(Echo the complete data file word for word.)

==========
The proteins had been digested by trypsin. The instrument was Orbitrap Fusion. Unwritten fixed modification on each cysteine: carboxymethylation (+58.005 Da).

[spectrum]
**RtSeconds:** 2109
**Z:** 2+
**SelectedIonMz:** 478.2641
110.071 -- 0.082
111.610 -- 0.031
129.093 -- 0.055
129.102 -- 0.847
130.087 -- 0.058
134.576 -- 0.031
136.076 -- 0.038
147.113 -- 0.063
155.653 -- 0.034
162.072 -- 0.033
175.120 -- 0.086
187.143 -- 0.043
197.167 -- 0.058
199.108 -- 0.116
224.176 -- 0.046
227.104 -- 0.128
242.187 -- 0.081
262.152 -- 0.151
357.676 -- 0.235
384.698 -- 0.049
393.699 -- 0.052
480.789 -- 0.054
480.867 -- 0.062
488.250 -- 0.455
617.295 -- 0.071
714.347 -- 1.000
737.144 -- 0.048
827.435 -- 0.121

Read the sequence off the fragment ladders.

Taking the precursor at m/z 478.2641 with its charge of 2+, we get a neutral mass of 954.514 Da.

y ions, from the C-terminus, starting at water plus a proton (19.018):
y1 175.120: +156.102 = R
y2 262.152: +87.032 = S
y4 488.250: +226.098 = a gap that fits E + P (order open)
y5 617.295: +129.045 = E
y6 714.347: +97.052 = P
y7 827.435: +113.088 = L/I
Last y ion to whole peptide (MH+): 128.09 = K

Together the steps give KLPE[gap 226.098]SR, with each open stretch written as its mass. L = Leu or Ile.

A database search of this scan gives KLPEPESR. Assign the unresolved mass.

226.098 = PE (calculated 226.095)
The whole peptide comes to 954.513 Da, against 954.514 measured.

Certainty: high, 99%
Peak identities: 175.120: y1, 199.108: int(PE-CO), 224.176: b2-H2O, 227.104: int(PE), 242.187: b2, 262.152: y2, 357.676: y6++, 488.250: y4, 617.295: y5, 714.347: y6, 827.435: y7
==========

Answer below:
The proteins had been digested by trypsin. The instrument was Orbitrap Fusion. Unwritten fixed modification on each cysteine: carboxymethylation (+58.005 Da).

[spectrum]
**RtSeconds:** 2109
**Z:** 2+
**SelectedIonMz:** 478.2641
110.071 -- 0.082
111.610 -- 0.031
129.093 -- 0.055
129.102 -- 0.847
130.087 -- 0.058
134.576 -- 0.031
136.076 -- 0.038
147.113 -- 0.063
155.653 -- 0.034
162.072 -- 0.033
175.120 -- 0.086
187.143 -- 0.043
197.167 -- 0.058
199.108 -- 0.116
224.176 -- 0.046
227.104 -- 0.128
242.187 -- 0.081
262.152 -- 0.151
357.676 -- 0.235
384.698 -- 0.049
393.699 -- 0.052
480.789 -- 0.054
480.867 -- 0.062
488.250 -- 0.455
617.295 -- 0.071
714.347 -- 1.000
737.144 -- 0.048
827.435 -- 0.121

Read the sequence off the fragment ladders.

Taking the precursor at m/z 478.2641 with its charge of 2+, we get a neutral mass of 954.514 Da.

y ions, from the C-terminus, starting at water plus a proton (19.018):
y1 175.120: +156.102 = R
y2 262.152: +87.032 = S
y4 488.250: +226.098 = a gap that fits E + P (order open)
y5 617.295: +129.045 = E
y6 714.347: +97.052 = P
y7 827.435: +113.088 = L/I
Last y ion to whole peptide (MH+): 128.09 = K

Together the steps give KLPE[gap 226.098]SR, with each open stretch written as its mass. L = Leu or Ile.

A database search of this scan gives KLPEPESR. Assign the unresolved mass.

226.098 = PE (calculated 226.095)
The whole peptide comes to 954.513 Da, against 954.514 measured.

Certainty: high, 99%
Peak identities: 175.120: y1, 199.108: int(PE-CO), 224.176: b2-H2O, 227.104: int(PE), 242.187: b2, 262.152: y2, 357.676: y6++, 488.250: y4, 617.295: y5, 714.347: y6, 827.435: y7